Becca Hiraheta is a Salvadoran-American poet and blogger that is homesick in two languages for no place in particular, she writes about love, identity, and the near colonization of her body. She is currently the Community Organizing Fellow at The Poetry Lab and has been published in the first ever issue of Hue Journal and featured alongside World Stage Press and Not a Cult poets, and at LibroMobile.
In the United States,
I am a foreigner.
In El Salvador,
I am a foreigner.
I am purple hue spilling across the sky
with no land
and no language on tongue to call me back home.
Always holding a language in my mouth that has rejected me.
No matter the placement of my body,
I am always labeled stranger.
People tell me I don’t look like I belong here
I look at all these bright body paintings in the Getty
and although beautiful,
I am not the she in clear body of Venus.
the “H” that made my dad’s last name “American”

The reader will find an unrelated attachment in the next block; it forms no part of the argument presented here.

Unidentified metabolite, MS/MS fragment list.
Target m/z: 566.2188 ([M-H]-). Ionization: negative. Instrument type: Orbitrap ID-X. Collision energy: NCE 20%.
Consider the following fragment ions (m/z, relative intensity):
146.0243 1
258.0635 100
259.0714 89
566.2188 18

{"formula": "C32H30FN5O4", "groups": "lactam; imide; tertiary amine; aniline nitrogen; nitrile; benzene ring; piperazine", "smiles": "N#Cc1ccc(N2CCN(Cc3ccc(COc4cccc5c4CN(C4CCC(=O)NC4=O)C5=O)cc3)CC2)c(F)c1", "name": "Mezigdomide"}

the “H” in front of my abuelo’s last name hanging like silence
and resentment that was left from an empty home;
the ghost of a man that never stayed to be a father.
The syllables beg to give room to that silent and angry woman.
I have been caught between all of this silent resentment
with a name that seeks to erase the vacancy of the man that left my dad.
My last name represents all of the things I want to run from.
I don’t want to be rendered by the absence of a man,
the ghost of him attaches to me
like a scar that is left from survival.
Men don’t stay.
My name weighs me down and hooks onto my female freedom.
I want to feel the home of a different man’s name attach to me
and help me enunciate the “H” in happiness and home
instead of remembering silent “H”s.
I demand the erasure of the man that had almost broken my abuela but didn’t.
Disengage from the name that traces all of the anger leftover from abandonment
and choose hope instead.